- Create a risk management action plan: Having a written plan of action to maintain the safety of your staff and guests in the event of an emergency can seriously impress an insurance company. Give your independent insurance agent a copy of the plan before they start hunting for quotes.
- Maintain your roof: Since roofs are among the most costly features of a property to replace, it might not be surprising that they can significantly influence insurance costs. Keep your hotel's roof in the best possible condition to help lower your premium.
- Keep your hotel up-to-date: The age of a hotel is one of the most influential factors when it comes to the cost of hotel insurance. Also, the older your property is, the more prone it becomes to breaking down or creating other hazards. Update your property, furnishings, and security systems (physical and cyber), and make sure that your building is always up to state codes.
- Make safety a priority: The safer your hotel is, the less risk there is that a guest will become injured, and therefore, the less risk you will be to an insurance company. Install and maintain all safety equipment (like smoke detectors), keep elevators in working order, provide and label multiple exits, and oversee proper food handling procedures.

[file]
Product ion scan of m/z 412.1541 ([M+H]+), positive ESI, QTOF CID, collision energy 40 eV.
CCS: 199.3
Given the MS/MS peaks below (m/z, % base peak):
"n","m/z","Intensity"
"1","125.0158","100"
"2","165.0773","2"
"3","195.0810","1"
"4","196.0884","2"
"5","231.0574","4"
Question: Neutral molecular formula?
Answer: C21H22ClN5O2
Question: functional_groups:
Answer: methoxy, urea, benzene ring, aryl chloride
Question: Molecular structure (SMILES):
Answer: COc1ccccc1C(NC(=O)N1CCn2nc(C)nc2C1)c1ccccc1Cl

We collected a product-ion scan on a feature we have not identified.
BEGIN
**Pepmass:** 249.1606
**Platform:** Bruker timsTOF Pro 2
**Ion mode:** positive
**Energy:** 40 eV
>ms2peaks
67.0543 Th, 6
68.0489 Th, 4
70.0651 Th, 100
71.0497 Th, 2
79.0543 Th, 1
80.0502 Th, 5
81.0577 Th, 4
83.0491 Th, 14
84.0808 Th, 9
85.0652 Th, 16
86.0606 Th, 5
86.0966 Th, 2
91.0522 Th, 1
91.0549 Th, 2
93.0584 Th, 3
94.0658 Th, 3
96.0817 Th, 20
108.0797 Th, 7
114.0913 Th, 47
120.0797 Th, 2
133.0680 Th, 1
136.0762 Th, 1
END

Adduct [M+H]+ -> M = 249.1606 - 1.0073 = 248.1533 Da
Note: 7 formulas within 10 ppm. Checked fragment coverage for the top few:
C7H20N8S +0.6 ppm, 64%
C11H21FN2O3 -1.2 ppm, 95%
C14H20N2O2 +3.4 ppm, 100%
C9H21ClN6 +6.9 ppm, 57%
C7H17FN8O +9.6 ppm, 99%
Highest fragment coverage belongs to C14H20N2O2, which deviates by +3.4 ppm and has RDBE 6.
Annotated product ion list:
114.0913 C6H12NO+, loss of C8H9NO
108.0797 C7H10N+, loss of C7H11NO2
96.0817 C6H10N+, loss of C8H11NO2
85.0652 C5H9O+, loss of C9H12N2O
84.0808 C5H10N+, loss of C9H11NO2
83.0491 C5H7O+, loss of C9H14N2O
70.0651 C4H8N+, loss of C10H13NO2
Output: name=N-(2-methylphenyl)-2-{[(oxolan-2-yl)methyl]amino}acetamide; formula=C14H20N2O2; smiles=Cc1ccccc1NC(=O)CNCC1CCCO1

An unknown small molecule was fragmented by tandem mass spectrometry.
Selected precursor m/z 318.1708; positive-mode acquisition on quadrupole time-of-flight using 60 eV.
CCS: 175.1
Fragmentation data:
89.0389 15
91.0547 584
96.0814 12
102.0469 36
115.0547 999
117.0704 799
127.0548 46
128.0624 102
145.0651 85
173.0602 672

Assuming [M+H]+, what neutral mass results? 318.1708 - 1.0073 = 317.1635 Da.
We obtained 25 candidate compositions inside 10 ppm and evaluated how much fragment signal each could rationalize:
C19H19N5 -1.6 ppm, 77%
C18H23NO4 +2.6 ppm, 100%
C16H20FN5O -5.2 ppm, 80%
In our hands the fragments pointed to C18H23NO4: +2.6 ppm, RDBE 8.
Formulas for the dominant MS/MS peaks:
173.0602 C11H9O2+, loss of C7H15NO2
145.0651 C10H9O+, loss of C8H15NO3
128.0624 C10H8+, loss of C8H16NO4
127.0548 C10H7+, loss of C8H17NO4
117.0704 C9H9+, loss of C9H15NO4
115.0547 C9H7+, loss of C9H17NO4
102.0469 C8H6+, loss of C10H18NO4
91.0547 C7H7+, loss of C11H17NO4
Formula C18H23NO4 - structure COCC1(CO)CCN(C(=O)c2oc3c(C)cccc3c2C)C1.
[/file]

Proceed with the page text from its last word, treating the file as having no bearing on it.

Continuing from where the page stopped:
- Install a sprinkler system: Since fire damage is one of the top hotel insurance claims, reduce your hotel's risk (and premium cost) by installing an indoor sprinkler system.
Compare Nevada Hotel Insurance Quotes with an Independent Insurance Agent
We all know how valuable your time is, so why spend it doing all the hard work yourself? From insurance packages to add-on policies, our wise and helpful independent insurance agents will help you determine which types of coverage make the most sense for you.
Our independent insurance agents stay on top of the industry and all the latest discounts so you don’t have to. That means they’ll help find the right coverage at the right price for you.
They’re not just there at the beginning, either. If disaster strikes, your agent will be there to help walk you through the claim process and make sure you are getting the benefits you're entitled to. Now that’s thinking ahead.
TrustedChoice.com Article | Reviewed by Paul Martin